What is it?
The Lexus RC 200t is an entry point into the Lexus coupe range, based on the IS platform and sitting below the V8-powered RC F. In F Sport trim, it's also designed to be a little sharper than the standard RC - think of F Sport as Lexus's equivalent of BMW's M Sport trim or Audi's S line models.
Engine, gearbox and 0-60mph time
The 200t is powered by a 241bhp, 258lb ft 4-cylinder turbocharged petrol motor. Drive is sent through an eight-speed automatic to the rear wheels via a Torsen limited slip-diff.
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There is also a drive select mode, with four options to tweak the adaptive suspension and throttle responses. It will crack 143mph and 62mph in 7.5sec, which is on par with BMW’s less powerful (184bhp) 420i M Sport, a result of the RC’s portly 1675kg.
The RC 200t's 2-litre powerplant features a host of advancements in order to hit modern performance and efficiency goals. It uses both high-pressure direct and low-pressure port fuel injection to optimise combustion regardless of temperature and load, while Lexus's latest variable valve timing technology allows the engine to switch between Otto cycle combustion, and at lower loads, the more fuel-efficient Atkinson cycle - the latter previously used only in Toyota and Lexus hybrid models.
There's clearly some way still to go in terms of efficiency however - at 38.7mpg combined, it does 3.5 fewer miles to every gallon than a similarly-powerful BMW 428i M Sport.
What’s it like to drive?
If you find the angular exterior busy your view won’t change when you get inside. Angles dominate the design, but nothing is too jarring and ergonomically it all works, while the LFA-inspired instrument dials mark it out from regular RC 200t trim models.
The RC 200t F Sport doesn’t do anything that grabs you by your ears and screams in your face “DRIVE ME!” but it does slide into your life with unexpected ease. The four-cylinder motor answers the criticism of the RC F’s V8, in that is has some low down torque, all of its 258lb ft is there from 1650rpm (the V8’s 391lb ft doesn’t arrive until 4800rpm) and the RC is all the better for it with no need to rev the life out of it to get on with things. Progress is swift rather than electric, but the ‘box is never flustered and the paddles on the back of the steering wheel are all but redundant because of its intuitiveness.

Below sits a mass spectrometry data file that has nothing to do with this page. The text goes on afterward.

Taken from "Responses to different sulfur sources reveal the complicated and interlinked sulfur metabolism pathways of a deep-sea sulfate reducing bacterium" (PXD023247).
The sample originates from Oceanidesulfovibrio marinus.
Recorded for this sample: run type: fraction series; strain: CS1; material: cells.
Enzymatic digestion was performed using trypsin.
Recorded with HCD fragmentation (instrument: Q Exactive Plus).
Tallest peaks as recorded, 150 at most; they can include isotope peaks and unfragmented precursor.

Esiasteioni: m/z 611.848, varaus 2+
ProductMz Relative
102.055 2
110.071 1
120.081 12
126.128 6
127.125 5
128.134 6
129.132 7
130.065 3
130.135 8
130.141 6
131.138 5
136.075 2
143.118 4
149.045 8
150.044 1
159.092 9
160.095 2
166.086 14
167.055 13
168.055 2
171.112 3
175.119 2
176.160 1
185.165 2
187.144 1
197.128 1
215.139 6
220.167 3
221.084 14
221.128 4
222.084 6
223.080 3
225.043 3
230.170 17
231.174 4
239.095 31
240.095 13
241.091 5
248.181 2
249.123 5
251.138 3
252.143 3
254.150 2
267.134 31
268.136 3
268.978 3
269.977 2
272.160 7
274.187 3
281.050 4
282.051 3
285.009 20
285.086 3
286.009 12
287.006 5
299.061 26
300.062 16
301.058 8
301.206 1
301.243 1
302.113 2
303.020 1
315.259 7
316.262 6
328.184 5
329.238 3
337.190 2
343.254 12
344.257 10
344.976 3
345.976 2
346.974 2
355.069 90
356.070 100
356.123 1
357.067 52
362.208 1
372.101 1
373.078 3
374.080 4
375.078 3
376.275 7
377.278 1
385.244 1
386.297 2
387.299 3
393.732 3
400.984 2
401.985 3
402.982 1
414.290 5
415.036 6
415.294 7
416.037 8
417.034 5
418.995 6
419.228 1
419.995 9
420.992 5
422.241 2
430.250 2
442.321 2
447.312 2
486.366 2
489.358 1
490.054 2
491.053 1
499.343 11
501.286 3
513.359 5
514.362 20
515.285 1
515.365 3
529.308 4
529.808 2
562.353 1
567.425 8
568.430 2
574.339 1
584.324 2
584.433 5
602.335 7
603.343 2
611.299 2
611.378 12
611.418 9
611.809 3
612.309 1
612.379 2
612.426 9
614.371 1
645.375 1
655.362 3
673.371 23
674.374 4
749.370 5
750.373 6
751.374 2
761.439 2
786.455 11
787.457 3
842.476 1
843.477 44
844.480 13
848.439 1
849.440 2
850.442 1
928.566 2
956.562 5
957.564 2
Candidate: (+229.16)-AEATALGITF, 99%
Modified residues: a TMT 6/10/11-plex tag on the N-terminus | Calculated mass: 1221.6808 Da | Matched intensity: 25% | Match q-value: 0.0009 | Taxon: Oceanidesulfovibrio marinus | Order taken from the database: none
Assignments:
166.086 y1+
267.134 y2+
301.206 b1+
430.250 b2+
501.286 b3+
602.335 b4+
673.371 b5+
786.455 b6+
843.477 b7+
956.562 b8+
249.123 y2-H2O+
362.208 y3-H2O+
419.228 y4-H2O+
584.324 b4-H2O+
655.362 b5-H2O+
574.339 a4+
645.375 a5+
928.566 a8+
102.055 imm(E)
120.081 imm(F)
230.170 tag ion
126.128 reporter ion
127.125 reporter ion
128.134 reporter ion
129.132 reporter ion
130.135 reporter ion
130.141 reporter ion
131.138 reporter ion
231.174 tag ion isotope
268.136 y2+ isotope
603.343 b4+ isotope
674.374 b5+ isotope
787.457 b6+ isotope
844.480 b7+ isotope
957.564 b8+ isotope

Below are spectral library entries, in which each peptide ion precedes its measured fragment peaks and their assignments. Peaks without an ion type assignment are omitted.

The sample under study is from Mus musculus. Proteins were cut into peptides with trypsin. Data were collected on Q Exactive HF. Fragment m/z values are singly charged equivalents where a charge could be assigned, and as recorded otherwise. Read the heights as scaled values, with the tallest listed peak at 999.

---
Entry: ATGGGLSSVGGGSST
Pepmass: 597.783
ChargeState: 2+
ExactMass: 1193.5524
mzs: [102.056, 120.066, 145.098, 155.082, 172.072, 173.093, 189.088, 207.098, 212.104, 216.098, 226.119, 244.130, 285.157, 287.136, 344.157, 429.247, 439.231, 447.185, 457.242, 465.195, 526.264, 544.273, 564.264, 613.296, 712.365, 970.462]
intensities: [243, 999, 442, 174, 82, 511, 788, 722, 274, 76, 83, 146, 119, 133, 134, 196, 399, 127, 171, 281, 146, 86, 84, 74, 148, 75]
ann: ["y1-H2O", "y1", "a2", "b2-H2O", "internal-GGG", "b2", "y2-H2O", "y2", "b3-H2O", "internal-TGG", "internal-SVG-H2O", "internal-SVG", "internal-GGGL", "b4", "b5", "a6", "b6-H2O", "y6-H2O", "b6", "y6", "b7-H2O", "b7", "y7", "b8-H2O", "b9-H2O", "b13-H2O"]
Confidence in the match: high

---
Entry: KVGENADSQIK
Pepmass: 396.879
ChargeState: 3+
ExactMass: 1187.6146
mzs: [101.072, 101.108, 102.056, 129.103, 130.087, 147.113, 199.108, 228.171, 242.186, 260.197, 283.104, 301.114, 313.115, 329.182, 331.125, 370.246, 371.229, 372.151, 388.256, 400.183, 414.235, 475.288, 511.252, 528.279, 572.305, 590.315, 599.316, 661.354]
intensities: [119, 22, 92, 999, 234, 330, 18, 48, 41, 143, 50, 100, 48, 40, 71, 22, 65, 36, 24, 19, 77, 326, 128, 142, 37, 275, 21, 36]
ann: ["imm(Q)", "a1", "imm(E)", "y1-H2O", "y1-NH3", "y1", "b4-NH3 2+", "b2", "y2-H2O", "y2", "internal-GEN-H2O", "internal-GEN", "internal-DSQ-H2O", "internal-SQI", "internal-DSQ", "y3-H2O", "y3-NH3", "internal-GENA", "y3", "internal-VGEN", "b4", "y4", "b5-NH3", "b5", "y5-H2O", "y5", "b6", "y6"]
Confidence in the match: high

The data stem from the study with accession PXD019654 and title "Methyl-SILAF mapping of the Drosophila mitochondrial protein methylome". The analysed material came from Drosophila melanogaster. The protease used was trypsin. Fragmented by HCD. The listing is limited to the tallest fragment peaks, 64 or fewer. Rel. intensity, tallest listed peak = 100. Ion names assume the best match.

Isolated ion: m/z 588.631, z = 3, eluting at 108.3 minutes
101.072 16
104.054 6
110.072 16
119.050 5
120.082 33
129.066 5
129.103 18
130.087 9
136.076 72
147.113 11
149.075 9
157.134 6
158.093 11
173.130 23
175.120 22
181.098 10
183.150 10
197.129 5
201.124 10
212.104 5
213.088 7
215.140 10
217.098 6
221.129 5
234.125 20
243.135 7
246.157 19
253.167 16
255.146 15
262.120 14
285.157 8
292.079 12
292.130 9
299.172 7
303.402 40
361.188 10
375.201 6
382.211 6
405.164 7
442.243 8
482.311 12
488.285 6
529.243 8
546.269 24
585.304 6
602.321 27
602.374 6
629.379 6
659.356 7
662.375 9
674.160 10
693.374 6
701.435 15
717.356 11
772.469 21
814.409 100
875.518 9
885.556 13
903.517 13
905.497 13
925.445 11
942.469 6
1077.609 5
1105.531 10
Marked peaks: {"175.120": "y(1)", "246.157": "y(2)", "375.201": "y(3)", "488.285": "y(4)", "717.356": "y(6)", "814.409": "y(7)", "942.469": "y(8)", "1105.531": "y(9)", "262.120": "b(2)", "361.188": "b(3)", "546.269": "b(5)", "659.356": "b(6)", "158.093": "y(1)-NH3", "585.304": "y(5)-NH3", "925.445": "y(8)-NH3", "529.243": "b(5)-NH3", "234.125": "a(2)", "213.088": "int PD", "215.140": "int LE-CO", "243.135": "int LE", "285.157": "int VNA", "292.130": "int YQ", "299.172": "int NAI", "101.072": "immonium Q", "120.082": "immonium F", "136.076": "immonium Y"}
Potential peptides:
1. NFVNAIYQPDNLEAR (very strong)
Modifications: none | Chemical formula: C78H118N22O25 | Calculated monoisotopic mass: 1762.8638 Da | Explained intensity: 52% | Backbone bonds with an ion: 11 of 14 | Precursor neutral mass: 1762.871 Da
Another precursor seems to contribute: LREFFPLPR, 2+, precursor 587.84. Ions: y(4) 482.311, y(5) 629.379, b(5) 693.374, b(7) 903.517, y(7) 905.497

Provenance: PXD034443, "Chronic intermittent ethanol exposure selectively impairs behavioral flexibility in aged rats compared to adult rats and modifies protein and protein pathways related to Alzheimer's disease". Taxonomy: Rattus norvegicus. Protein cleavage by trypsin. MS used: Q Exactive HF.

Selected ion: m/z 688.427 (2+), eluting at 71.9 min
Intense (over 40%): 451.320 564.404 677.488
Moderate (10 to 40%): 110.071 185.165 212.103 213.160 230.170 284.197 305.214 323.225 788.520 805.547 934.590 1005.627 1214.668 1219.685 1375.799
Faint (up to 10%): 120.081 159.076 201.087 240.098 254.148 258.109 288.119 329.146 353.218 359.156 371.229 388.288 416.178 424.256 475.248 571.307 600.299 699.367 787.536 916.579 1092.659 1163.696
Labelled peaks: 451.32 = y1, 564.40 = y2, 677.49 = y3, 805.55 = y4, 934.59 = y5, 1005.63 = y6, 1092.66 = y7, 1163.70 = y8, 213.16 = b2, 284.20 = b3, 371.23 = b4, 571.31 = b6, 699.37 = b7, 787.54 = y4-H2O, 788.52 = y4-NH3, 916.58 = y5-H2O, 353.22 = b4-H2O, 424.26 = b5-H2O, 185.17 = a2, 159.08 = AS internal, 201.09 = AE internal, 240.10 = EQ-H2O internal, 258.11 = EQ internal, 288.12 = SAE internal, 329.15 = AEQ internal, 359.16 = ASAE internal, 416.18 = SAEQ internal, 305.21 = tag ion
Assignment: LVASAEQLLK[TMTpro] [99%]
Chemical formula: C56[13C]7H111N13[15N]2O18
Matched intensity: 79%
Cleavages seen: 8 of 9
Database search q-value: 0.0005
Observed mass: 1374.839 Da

There’s no feel to the steering, but it’s direct which helps with placing it in a corner. The ride on our car’s standard 19-inch wheels is better than any German equivalent and the chassis is set up for neutrality rather than thrills. The fly in the ointment is the body control - hit a bump mid-corner and the shock is telegraphed across the car, unsettling the composure it had demonstrated so well up to then.
Price and rivals
It’s not a sports car in the natural sense, but like its V8 cousin the RC 200t is an appealing alternative to the predictable German rivals. It’s never going to get you out of bed early on a Sunday morning for a spirited drive, but if it is your everyday car you’d find little reason to complain.
Pricing starts at £36,495, which is more than the £33,125, 420i M Sport - not a direct rival, but closer in terms of performance than the 428i M Sport that more closely matches the RC 200t on power output.
If you're prepared to wait, Infiniti will soon offer a rival in the shape of the Q60 coupe. Performance figures and pricing haven't yet been confirmed, but the Q50 saloon with the 2-litre turbo hits 60mph in 7.2sec, which should make the Q60 a close rival for the Lexus.